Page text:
Alex Lewis:I don't see a crop of tackles that features many legitimate "sleeper" possibilities in it this year. Lewis has pretty good length, decent size and plays strong. He's not the best athlete in the world, but as a grinder who could end up being a late-round selection and future starter for a team, he might fit the bill.

Interior O-linemen

At the top of the draft board for interior linemen, Kansas State's Cody Whitehair is the lead dog after playing left tackle over the last two seasons. While Whitehair was disappointing on the bench press (16 reps) at the combine, his tape shows plenty of functional strength. Joshua Garnett comes from Stanford's pro-style rushing attack, so he should be an early plug-and-play option at guard.

There are those who see Nick Martin in the same discussion with Ryan Kelly as the top center in this draft, but I don't think it is quite that close. Christian Westerman has power and athleticism but will require additional reps to get acclimated at the next level.

There is quality mid-to-late round depth at both the guard and center spots and I believe we will see centers who could go late or undrafted become eventual starters in the league. Many of the interior linemen in this draft are unusually light, so they must prove they can put on more weight in order to make it in the league.

Teams with greatest need


New Orleans Saints

Jacksonville Jaguars

Baltimore Ravens

Denver Broncos

Arizona Cardinals

Cincinnati Bengals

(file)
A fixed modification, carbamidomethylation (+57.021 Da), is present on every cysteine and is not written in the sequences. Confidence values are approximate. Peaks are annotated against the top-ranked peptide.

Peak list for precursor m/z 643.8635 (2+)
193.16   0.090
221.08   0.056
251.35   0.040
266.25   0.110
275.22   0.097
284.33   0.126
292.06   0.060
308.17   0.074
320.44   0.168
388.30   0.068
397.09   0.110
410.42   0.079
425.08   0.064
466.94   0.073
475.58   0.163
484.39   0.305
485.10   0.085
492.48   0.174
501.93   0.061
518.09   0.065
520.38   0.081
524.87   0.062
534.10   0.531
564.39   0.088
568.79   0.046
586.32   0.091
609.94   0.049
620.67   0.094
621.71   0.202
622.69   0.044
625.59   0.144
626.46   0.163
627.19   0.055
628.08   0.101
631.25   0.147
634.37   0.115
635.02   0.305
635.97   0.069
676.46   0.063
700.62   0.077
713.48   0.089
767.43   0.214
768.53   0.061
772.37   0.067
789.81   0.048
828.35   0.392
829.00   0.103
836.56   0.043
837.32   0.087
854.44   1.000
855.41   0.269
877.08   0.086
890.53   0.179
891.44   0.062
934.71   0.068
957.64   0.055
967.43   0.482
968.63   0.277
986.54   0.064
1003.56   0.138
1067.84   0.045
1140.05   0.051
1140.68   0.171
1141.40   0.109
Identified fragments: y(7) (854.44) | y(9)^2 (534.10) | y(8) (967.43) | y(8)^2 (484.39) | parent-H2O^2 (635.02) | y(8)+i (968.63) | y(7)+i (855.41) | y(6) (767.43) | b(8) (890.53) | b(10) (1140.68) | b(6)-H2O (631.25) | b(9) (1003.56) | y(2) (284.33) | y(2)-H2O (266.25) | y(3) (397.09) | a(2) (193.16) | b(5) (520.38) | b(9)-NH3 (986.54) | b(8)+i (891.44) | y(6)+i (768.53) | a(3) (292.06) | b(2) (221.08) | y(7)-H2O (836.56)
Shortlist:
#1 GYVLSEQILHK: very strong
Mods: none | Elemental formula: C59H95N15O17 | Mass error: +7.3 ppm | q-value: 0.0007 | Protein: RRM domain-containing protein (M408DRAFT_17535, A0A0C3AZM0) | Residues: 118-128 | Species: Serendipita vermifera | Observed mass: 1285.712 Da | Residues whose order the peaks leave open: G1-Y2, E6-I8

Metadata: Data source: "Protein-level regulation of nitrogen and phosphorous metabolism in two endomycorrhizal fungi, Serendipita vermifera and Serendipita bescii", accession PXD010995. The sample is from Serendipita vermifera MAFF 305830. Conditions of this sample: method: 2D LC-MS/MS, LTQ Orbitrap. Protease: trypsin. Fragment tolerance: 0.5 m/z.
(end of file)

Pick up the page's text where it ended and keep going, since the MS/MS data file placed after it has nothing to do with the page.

Chicago Bears

Indianapolis Colts

Top 5 players at the position

1. Cody Whitehair: Whitehair has the ability to be a very good starter with a ceiling that could reach the all-pro level.

2. Joshua Garnett: Garnett should be an early round pick who can come in and start right away.

3. Ryan Kelly: While he could use more mass on his frame, Kelly has the necessary skill­ set and football intelligence to step in and challenge for a starting position right away.

4. Germain Ifedi: A move inside to guard combined with NFL coaching could unlock Ifedi's high ceiling

5. Christian Westerman: A move from guard to center is not out of the question thanks to his body type and quickness. His draft stock might be helped by a potential ability to offer roster depth at several offensive-line positions.

Sources Tell Us


"I like everything about Whitehair as a player, but he's developed some bad habits with his outside hand because of his lack of arm length. I think he can overcome it inside, but I would be a little worried about him in the first round." -- NFC offensive line coach on Kansas State's Cody Whitehair

Most overrated


Vadal Alexander: Alexander has very good size and power as a guard, but has no business playing the tackle spot, where he lined up last season. While I like some of the things that Alexander can do in a phone booth, he falls off of too many blocks and is a little too limited in space for me to hop on the bandwagon.

Most underrated


Darrell Greene: Greene possesses tremendous power at the point of attack and combines leverage with leg drive to widen out the rushing lanes. He is limited athletically, so he won't be for everyone, but his ability to drive block could make him a future starter for a team who prefers power.

Boom or bust


Germain Ifedi: Ifedi has great size and length. He flashes the quality footwork that has helped Texas A&M produce three first-round tackles in a row; however, his lack of consistency is a concern. Teams must first decide if Ifedi is a guard or tackle and then he has to learn to be more patient with his hands and become technically sound or he'll forever have issues. He does have a high ceiling, to be sure.

Sleeper alert


Kyle Friend: Friend reminds me of A.Q. Shipley with a squatty build, extremely short arms and enormous power. If Friend had better length, he might be in the discussion as one of the top three centers in this draft. As it stands, he's aggressive, powerful and extremely consistent. A team is going to steal a starter late when it picks Friend.

Follow Lance Zierlein on Twitter @LanceZierlein.